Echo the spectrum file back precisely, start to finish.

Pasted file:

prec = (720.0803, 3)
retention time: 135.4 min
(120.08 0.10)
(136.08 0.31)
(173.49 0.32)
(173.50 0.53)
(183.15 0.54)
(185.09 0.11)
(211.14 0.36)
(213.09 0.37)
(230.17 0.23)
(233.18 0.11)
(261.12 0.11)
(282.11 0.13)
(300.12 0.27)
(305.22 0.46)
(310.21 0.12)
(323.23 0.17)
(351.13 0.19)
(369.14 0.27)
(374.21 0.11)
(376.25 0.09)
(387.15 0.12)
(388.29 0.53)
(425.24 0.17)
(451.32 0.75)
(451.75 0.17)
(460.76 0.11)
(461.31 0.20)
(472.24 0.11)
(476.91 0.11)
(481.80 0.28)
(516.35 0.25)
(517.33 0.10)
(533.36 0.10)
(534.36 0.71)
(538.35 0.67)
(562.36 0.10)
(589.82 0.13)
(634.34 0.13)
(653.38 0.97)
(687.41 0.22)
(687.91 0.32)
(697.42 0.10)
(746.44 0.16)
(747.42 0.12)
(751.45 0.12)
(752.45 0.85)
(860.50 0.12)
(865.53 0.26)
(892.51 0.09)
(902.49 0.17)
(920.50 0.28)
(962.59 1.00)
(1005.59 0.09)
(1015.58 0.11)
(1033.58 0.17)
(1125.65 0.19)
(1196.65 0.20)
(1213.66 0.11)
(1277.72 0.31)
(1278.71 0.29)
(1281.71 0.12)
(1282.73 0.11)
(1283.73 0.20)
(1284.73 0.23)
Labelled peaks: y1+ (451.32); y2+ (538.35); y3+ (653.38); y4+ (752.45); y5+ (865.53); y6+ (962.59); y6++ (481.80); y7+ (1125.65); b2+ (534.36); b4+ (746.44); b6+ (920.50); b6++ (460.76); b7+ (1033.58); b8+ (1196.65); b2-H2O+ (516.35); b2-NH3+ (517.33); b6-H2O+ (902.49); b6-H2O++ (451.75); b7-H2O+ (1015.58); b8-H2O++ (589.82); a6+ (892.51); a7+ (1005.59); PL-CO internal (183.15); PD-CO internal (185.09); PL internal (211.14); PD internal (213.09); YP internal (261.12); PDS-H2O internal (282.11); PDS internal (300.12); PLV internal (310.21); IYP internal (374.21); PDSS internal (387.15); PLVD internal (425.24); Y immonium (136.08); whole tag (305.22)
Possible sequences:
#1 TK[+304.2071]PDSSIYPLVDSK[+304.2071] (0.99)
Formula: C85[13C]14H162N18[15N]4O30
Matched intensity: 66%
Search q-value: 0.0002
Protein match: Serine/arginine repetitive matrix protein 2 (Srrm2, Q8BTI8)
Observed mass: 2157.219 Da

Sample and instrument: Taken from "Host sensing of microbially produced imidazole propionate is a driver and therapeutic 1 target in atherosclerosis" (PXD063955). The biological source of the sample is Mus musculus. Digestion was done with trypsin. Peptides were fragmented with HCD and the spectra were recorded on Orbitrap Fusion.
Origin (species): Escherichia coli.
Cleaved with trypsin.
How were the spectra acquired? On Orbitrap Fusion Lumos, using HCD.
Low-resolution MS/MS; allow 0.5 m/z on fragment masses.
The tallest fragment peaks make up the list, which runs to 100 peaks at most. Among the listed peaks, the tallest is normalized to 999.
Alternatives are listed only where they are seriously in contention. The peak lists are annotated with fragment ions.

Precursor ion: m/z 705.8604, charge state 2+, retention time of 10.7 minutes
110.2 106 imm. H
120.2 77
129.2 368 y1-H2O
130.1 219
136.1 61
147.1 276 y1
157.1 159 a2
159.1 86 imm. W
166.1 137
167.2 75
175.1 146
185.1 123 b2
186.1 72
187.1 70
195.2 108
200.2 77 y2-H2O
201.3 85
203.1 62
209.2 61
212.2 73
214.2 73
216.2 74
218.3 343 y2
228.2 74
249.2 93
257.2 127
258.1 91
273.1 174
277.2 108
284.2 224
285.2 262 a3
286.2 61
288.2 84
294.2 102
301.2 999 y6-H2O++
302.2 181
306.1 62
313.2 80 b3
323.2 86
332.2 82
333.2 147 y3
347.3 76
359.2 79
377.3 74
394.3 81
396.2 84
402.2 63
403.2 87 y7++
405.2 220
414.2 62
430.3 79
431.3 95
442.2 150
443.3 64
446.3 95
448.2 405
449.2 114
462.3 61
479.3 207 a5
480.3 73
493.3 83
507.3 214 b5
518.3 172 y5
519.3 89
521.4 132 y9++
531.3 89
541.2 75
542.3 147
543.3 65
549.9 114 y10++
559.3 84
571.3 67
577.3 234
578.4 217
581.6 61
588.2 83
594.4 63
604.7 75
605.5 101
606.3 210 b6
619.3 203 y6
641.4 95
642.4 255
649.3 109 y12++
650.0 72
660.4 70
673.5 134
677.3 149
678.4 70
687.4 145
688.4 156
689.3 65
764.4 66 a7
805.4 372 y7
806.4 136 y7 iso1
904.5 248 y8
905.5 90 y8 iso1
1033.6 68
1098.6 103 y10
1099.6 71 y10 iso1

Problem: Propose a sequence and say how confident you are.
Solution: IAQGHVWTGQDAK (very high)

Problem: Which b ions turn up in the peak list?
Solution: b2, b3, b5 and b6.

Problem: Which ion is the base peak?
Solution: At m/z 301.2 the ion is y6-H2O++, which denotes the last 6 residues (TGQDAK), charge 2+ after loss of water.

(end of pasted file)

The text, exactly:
prec = (720.0803, 3)
retention time: 135.4 min
(120.08 0.10)
(136.08 0.31)
(173.49 0.32)
(173.50 0.53)
(183.15 0.54)
(185.09 0.11)
(211.14 0.36)
(213.09 0.37)
(230.17 0.23)
(233.18 0.11)
(261.12 0.11)
(282.11 0.13)
(300.12 0.27)
(305.22 0.46)
(310.21 0.12)
(323.23 0.17)
(351.13 0.19)
(369.14 0.27)
(374.21 0.11)
(376.25 0.09)
(387.15 0.12)
(388.29 0.53)
(425.24 0.17)
(451.32 0.75)
(451.75 0.17)
(460.76 0.11)
(461.31 0.20)
(472.24 0.11)
(476.91 0.11)
(481.80 0.28)
(516.35 0.25)
(517.33 0.10)
(533.36 0.10)
(534.36 0.71)
(538.35 0.67)
(562.36 0.10)
(589.82 0.13)
(634.34 0.13)
(653.38 0.97)
(687.41 0.22)
(687.91 0.32)
(697.42 0.10)
(746.44 0.16)
(747.42 0.12)
(751.45 0.12)
(752.45 0.85)
(860.50 0.12)
(865.53 0.26)
(892.51 0.09)
(902.49 0.17)
(920.50 0.28)
(962.59 1.00)
(1005.59 0.09)
(1015.58 0.11)
(1033.58 0.17)
(1125.65 0.19)
(1196.65 0.20)
(1213.66 0.11)
(1277.72 0.31)
(1278.71 0.29)
(1281.71 0.12)
(1282.73 0.11)
(1283.73 0.20)
(1284.73 0.23)
Labelled peaks: y1+ (451.32); y2+ (538.35); y3+ (653.38); y4+ (752.45); y5+ (865.53); y6+ (962.59); y6++ (481.80); y7+ (1125.65); b2+ (534.36); b4+ (746.44); b6+ (920.50); b6++ (460.76); b7+ (1033.58); b8+ (1196.65); b2-H2O+ (516.35); b2-NH3+ (517.33); b6-H2O+ (902.49); b6-H2O++ (451.75); b7-H2O+ (1015.58); b8-H2O++ (589.82); a6+ (892.51); a7+ (1005.59); PL-CO internal (183.15); PD-CO internal (185.09); PL internal (211.14); PD internal (213.09); YP internal (261.12); PDS-H2O internal (282.11); PDS internal (300.12); PLV internal (310.21); IYP internal (374.21); PDSS internal (387.15); PLVD internal (425.24); Y immonium (136.08); whole tag (305.22)
Possible sequences:
#1 TK[+304.2071]PDSSIYPLVDSK[+304.2071] (0.99)
Formula: C85[13C]14H162N18[15N]4O30
Matched intensity: 66%
Search q-value: 0.0002
Protein match: Serine/arginine repetitive matrix protein 2 (Srrm2, Q8BTI8)
Observed mass: 2157.219 Da

Sample and instrument: Taken from "Host sensing of microbially produced imidazole propionate is a driver and therapeutic 1 target in atherosclerosis" (PXD063955). The biological source of the sample is Mus musculus. Digestion was done with trypsin. Peptides were fragmented with HCD and the spectra were recorded on Orbitrap Fusion.
Origin (species): Escherichia coli.
Cleaved with trypsin.
How were the spectra acquired? On Orbitrap Fusion Lumos, using HCD.
Low-resolution MS/MS; allow 0.5 m/z on fragment masses.
The tallest fragment peaks make up the list, which runs to 100 peaks at most. Among the listed peaks, the tallest is normalized to 999.
Alternatives are listed only where they are seriously in contention. The peak lists are annotated with fragment ions.

Precursor ion: m/z 705.8604, charge state 2+, retention time of 10.7 minutes
110.2 106 imm. H
120.2 77
129.2 368 y1-H2O
130.1 219
136.1 61
147.1 276 y1
157.1 159 a2
159.1 86 imm. W
166.1 137
167.2 75
175.1 146
185.1 123 b2
186.1 72
187.1 70
195.2 108
200.2 77 y2-H2O
201.3 85
203.1 62
209.2 61
212.2 73
214.2 73
216.2 74
218.3 343 y2
228.2 74
249.2 93
257.2 127
258.1 91
273.1 174
277.2 108
284.2 224
285.2 262 a3
286.2 61
288.2 84
294.2 102
301.2 999 y6-H2O++
302.2 181
306.1 62
313.2 80 b3
323.2 86
332.2 82
333.2 147 y3
347.3 76
359.2 79
377.3 74
394.3 81
396.2 84
402.2 63
403.2 87 y7++
405.2 220
414.2 62
430.3 79
431.3 95
442.2 150
443.3 64
446.3 95
448.2 405
449.2 114
462.3 61
479.3 207 a5
480.3 73
493.3 83
507.3 214 b5
518.3 172 y5
519.3 89
521.4 132 y9++
531.3 89
541.2 75
542.3 147
543.3 65
549.9 114 y10++
559.3 84
571.3 67
577.3 234
578.4 217
581.6 61
588.2 83
594.4 63
604.7 75
605.5 101
606.3 210 b6
619.3 203 y6
641.4 95
642.4 255
649.3 109 y12++
650.0 72
660.4 70
673.5 134
677.3 149
678.4 70
687.4 145
688.4 156
689.3 65
764.4 66 a7
805.4 372 y7
806.4 136 y7 iso1
904.5 248 y8
905.5 90 y8 iso1
1033.6 68
1098.6 103 y10
1099.6 71 y10 iso1

Problem: Propose a sequence and say how confident you are.
Solution: IAQGHVWTGQDAK (very high)

Problem: Which b ions turn up in the peak list?
Solution: b2, b3, b5 and b6.

Problem: Which ion is the base peak?
Solution: At m/z 301.2 the ion is y6-H2O++, which denotes the last 6 residues (TGQDAK), charge 2+ after loss of water.